The Mexican demographic trends and the U.S. political shift toward increased enforcement mean that immigration from Mexico is probably down for the long run, said David Fitzgerald, a sociology professor with the Center for Comparative Immigration Studies at UC San Diego.
Even if the U.S. economy bounces back, he said, there’s strong reason to believe that illegal immigration from Mexico will never surge the way it did about 10 years ago, he said.
The Center for Comparative Immigration Studies does an annual survey of three communities in Mexico that are routine sources of immigrants to the U.S. All three show decreases in immigration, he said.
“This report is showing at the binational level what we’ve seen at the community level in the sense that new, unauthorized immigration to the U.S. has dropped off dramatically,” Fitzgerald said. “I think by far the most important factor is the downturn in the U.S. job market, and the second factor is the concentrated border enforcement activity.”
Fitzgerald said it’s too early to say whether tough state laws have caused illegal immigrants to return to Mexico, although there is evidence that Arizona’s law caused some people to leave that state, he said.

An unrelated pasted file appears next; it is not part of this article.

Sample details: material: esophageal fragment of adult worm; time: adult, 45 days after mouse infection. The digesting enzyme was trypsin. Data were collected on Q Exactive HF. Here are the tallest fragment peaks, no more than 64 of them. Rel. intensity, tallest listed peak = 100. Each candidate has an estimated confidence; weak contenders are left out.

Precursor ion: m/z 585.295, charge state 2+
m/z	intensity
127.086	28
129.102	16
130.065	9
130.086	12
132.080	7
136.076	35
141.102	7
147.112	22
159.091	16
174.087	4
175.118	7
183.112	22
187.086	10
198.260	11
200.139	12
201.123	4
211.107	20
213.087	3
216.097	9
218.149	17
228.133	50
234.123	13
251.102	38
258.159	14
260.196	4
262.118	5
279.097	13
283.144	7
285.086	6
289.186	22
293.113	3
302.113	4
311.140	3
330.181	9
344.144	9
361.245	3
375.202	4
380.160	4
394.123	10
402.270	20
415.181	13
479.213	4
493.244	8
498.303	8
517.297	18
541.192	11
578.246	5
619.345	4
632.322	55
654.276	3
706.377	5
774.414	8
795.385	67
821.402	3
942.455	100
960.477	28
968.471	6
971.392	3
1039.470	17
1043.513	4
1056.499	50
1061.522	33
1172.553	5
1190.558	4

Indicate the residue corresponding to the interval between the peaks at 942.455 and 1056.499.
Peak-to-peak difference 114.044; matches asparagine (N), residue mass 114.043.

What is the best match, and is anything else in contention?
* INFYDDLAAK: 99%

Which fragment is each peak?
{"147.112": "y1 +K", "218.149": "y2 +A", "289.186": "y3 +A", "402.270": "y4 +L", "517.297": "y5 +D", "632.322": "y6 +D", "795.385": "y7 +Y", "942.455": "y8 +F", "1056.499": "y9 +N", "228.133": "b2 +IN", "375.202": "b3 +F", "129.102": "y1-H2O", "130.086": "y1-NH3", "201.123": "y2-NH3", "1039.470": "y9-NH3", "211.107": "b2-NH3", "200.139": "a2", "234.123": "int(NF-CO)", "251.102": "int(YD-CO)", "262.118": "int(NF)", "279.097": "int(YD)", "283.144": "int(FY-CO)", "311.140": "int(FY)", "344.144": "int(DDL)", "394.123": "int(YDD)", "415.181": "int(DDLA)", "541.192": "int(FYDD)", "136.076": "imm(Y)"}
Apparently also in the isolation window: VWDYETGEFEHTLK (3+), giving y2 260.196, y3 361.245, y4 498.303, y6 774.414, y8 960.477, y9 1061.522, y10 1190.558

Advocates against illegal immigration said the report confirms that stricter enforcement combined with tougher job prospects work to curtail illegal immigration.
“If you dry up the job magnet because of the bad economy or increased work-site enforcement, you reduce illegal immigration,” said Bob Dane, a spokesman for the Federation for American Immigration Reform, which advocates for restricted immigration.
The federal government needs to continue to crack down on illegal immigration, regardless of the report’s conclusions, Dane said.
“The fact remains there’s still 7 million illegal aliens occupying jobs that should go to American citizens,” he said. “It’s nowhere near mission accomplished.”
Jessica Dominguez, a Los Angeles-based immigration attorney, said increasing numbers of deportees who have families in the U.S. are not returning because the trip is more dangerous and the consequences of being caught are more severe.
“Some people are staying away until they can come back legally,” Dominguez said. “They don’t want to be exposed to being detained again and losing the opportunity to come back legally later. The laws are very strict at this point.”
About 29% of the immigrant population is from Mexico, far surpassing the next largest group, Indians, who comprise about 4.5% of the 40-million immigrants living in the U.S., according to the report. The number of Mexicans who came to the U.S. over the last several decades surpasses that of any other nationality in U.S. history, but when measured as a share of the U.S. immigrant population at the time, the Irish and German influx in the 19th century equaled or exceeded the Mexican migration, the report noted.